What you need to know if you are going to be a Landlord?
Fair-Housing-Act Laws are super important if you are considering Investing in Foreclosures or any other dwellings for the purpose of renting them out. Yes, you need to be aware of the LAW regarding Illegal Discrimination. Why do I say Illegal Discrimination? Because not all discrimination is illegal, but illegal discrimination is.
First of all let me state that the Fair-housing-act means it is the right of all individuals to obtain the housing of their choice free from discrimination based upon classes protected by law. We'll begin a quick review of what the law says and where it came from.
We're first going to review three federal civil rights laws in the order enacted: the Civil Rights Act of 1866, the Fair-Housing-Act of 1968 (as amended), and the Americans with Disabilities Act of 1990.
Civil Rights Act of 1866
What was the origination of the Fair-Housing-Act ?
The Civil Rights Act of 1866 was enacted at the conclusion of the U.S. Civil War and intended to provide rights to freed slaves. It was the first significant legislation granting all citizens the same rights as white citizens, including the abilities to enter into and enforce contracts and to sue. This law also addresses property rights, and states:
"All citizens of the United States shall have the same right, in every State and Territory, as is enjoyed by white citizens thereof to inherit, purchase, lease, sell, hold, and convey real and personal property."
In 1968, the U.S. Supreme Court ruled that the Act prohibits "all racial discrimination, private as well as public, in the sale of real property." Jones v Alfred H Mayer Co, 392 US 409; 88 SCt 2186; 20 LEd2d 1189 (1968). This means that the Act negates all exemptions relating to racial discrimination found in any other federal or state statute.
As you can see the Fair-Housing-Act is important.
Fair-Housing Act of 1968
Title VIII of the Civil Rights Act of 1968, which is commonly known as the Fair-Housing-Act of 1968 (as amended), prohibits discrimination based on race, color, sex, familial status, handicap status, religion or national origin in connection with the sale or rental of most dwellings and with the sale of any vacant land offered for residential construction or use. It was enacted within one week of the assassination of the Rev. Dr. Martin Luther King, Jr.
Under the fair-housing-act codes, obviously, refusing to sell or rent housing to an individual in one of the above "protected classes" is a violation of the Act. Other discriminatory acts include the following:
• Blockbusting - inducing or attempting to induce, for profit, persons to sell their dwellings by making representations regarding the entry or prospective entry into the neighborhood by one or more of the protected classes.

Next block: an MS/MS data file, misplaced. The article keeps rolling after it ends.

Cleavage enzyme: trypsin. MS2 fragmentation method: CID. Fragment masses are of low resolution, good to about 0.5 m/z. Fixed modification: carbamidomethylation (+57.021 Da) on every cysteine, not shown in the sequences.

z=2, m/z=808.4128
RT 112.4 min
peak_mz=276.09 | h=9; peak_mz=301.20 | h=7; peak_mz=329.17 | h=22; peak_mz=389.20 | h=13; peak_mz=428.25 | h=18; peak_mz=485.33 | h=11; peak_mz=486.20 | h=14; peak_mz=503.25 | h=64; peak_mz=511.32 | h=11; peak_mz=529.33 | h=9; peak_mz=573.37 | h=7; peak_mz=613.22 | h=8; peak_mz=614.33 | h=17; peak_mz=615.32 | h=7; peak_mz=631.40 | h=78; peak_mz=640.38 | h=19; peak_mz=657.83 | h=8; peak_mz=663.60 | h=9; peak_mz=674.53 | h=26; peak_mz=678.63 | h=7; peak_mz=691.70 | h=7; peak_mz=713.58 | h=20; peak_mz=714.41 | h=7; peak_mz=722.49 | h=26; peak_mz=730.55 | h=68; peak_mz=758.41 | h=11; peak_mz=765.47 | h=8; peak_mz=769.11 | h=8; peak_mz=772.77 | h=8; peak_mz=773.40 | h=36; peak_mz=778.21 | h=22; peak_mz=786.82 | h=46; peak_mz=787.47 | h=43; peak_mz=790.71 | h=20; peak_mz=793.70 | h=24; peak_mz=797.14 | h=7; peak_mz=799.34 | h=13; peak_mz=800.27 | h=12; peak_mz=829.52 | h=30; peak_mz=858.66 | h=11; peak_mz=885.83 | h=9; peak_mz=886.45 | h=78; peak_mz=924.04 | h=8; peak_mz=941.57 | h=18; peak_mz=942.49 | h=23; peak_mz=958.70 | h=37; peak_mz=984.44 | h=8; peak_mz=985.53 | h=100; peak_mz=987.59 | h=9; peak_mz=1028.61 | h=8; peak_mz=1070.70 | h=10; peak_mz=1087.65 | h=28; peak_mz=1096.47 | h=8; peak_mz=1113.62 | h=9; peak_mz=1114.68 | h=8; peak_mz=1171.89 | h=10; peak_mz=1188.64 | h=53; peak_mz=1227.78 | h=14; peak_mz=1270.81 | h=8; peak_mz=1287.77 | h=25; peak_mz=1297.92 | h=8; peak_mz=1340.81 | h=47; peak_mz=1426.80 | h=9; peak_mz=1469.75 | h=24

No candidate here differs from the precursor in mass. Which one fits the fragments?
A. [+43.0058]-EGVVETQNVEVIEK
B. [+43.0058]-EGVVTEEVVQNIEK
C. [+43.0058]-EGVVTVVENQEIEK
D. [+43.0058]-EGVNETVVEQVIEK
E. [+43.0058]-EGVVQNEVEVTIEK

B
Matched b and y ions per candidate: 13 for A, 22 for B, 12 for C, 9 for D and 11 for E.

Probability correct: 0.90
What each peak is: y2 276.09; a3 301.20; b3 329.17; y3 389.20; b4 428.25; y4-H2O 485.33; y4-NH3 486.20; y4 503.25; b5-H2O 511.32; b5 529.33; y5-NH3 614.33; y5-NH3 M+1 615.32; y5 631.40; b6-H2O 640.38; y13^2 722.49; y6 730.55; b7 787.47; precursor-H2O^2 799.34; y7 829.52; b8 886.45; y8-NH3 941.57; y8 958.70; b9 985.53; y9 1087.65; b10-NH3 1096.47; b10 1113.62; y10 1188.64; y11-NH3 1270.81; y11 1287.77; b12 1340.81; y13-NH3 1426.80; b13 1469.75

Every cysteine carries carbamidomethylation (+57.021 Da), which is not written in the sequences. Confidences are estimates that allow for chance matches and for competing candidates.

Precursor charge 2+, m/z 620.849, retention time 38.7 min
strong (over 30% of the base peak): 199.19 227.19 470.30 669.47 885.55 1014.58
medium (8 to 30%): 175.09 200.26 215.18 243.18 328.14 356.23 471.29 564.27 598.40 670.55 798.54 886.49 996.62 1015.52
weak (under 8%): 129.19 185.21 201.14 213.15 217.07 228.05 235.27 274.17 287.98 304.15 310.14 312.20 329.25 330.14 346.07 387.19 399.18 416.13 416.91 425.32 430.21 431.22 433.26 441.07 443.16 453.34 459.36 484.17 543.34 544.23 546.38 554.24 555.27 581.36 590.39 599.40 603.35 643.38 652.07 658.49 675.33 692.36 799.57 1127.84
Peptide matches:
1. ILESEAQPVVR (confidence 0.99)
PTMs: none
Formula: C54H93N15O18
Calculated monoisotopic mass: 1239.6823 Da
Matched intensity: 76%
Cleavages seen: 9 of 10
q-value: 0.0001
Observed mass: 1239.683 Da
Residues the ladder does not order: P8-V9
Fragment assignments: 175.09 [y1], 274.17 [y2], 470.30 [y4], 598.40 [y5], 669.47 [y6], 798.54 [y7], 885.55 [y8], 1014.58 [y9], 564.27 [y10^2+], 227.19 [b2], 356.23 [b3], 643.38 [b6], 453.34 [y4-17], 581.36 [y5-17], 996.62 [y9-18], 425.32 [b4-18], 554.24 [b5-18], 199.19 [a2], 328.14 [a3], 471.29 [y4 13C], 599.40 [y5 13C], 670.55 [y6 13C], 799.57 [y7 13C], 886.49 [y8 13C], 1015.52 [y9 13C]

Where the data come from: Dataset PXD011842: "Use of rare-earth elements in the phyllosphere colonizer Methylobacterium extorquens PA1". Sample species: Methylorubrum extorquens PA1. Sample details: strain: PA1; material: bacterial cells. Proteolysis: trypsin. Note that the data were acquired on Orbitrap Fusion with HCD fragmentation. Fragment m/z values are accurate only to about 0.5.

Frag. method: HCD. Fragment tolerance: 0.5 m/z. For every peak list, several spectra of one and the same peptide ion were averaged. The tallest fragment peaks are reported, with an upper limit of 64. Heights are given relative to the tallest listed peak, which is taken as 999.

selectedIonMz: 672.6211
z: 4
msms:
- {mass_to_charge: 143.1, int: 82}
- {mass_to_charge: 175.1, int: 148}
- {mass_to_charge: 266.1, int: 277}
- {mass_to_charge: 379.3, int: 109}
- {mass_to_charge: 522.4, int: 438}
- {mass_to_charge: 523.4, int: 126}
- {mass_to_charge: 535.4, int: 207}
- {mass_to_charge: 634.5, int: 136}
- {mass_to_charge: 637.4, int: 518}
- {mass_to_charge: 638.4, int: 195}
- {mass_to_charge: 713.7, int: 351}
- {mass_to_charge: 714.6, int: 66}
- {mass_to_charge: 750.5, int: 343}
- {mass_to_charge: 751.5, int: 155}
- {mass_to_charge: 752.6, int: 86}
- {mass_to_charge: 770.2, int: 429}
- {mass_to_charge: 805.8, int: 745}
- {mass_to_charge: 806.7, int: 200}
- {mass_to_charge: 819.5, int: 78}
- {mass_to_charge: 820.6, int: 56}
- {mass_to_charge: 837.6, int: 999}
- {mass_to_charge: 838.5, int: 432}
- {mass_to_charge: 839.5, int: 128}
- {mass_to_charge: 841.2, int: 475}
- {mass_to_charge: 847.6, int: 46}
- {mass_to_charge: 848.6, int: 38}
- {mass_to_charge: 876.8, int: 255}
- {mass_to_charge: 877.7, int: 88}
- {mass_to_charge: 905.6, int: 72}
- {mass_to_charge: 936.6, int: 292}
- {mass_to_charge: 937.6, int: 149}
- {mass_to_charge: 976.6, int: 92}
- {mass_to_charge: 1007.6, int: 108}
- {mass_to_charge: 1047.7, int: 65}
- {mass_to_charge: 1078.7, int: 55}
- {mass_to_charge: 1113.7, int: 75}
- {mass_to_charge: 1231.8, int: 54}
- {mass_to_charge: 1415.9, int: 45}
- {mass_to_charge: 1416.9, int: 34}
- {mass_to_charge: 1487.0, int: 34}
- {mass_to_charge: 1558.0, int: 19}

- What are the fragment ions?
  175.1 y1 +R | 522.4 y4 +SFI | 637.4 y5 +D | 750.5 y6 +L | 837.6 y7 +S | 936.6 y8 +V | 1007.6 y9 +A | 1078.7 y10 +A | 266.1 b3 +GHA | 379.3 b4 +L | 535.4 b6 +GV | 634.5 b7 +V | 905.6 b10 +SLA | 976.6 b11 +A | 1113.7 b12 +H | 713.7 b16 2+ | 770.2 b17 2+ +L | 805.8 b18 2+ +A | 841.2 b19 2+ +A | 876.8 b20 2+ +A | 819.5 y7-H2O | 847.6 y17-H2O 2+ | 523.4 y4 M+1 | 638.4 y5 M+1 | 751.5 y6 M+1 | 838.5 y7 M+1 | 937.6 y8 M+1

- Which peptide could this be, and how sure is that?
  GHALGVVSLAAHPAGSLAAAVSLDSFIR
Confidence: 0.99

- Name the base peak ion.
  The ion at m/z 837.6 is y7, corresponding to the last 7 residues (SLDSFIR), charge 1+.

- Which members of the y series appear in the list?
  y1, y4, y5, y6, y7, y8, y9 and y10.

• Steering - directing tenants or purchasers toward or away from a specific neighborhood so as to avoid changing its ethnic or racial makeup.
• Redlining - refusing to make mortgage loans or to insure dwellings in a specific neighborhood because of its ethnic or racial makeup.
• Discriminatory Advertising - stating a preference for or against one or more of the protected classes when advertising a dwelling for sale or rent.
The Fair-Housing-Act requires a housing provider to make a "reasonable accommodation" in rules, policies, practices or services when such an accommodation is reasonable and necessary to afford a disabled person the equal opportunity to use and enjoy a dwelling.
For example, a landlord must allow a disabled tenant to make reasonable modifications to a dwelling if the tenant agrees to bear the cost of doing so and of restoring the premises to its original condition upon expiration of the lease. On the other hand, a housing provider may deny a request for an accommodation if it imposes an undue financial or administrative burden, or if it would fundamentally alter the nature of the provider’s business.
Now NOTE: Each state could add groups of individuals to this act for each legislature’s individual reasons. For instance in the State of Michigan, it not only includes: Race, Color, Sex, Familial Status and Religion but also includes handicap status, religion or national origin and also a person’s age or marital status. So you need to be informed about your local law.
Also this should be noted:
Has the Fair-Housing-Act Worked? (Free Video)
Americans with Disabilities Act of 1990
The Americans with Disabilities Act of 1990 (ADA) prohibits discrimination against persons with disabilities, and consists of five parts (titles) addressing discrimination in employment, public services, public accommodations, services operated by private entities, and telecommunications.
The ADA considers a person to be disabled if he or she: (1) has a physical or mental impairment that substantially limits one or more major life activities; or (2) has a record of such an impairment; or (3) is regarded as having such an impairment.
Title I of the ADA addresses employment and prohibits an employer from discriminating against a disabled person with regard to procedures for job applications, hiring, advancement, training and discharge. A "qualified person with a disability" is one who can perform essential job functions with or without reasonable accommodation. In other words, the individual must be able to satisfy all the prerequisites for the position and perform all job tasks with or without reasonable accommodation.
Title I applies to an employer with 15 or more employees, unless providing reasonable accommodations would present an undue financial hardship on the employer. In the case of a real estate brokerage with branch offices, the number of all employees is totaled and, Title I is applicable if the total meets or exceeds the threshold of 15 employees.
FAIR-HOUSING IN THE NEWS
The majority of complaints pertaining to civil rights allege violations of the Fair-Housing-Act of 1968. While individuals may independently file civil actions, it's more common for them to file complaints with the U.S. Department of Housing and Urban Development (HUD), which has the authority to investigate complaints, issue subpoenas, and conduct administrative hearings. HUD may also refer cases to the U.S. Attorney General (U.S. Department of Justice), who takes on the role of the aggrieved party and frees the actual aggrieved party from the expense of pursuing the complaint.
HUD FY 2009 Fair-Housing Report
The Fair-Housing-Act directs HUD to report annually as to the nature of progress made in eliminating discriminatory practices and furthering the purposes of the Act. In its Fiscal Year 2009 Report (issued July 14, 2010 and covering the period from October 1, 2008 - September 30, 2009), HUD noted that it had received 10,242 complaints-an approximate 80 percent increase when compared with 1998, when the agency received the fewest complaints. HUD also received over 10,000 complaints in 2006, 2007 and 2008. Some highlights from the report are as follows: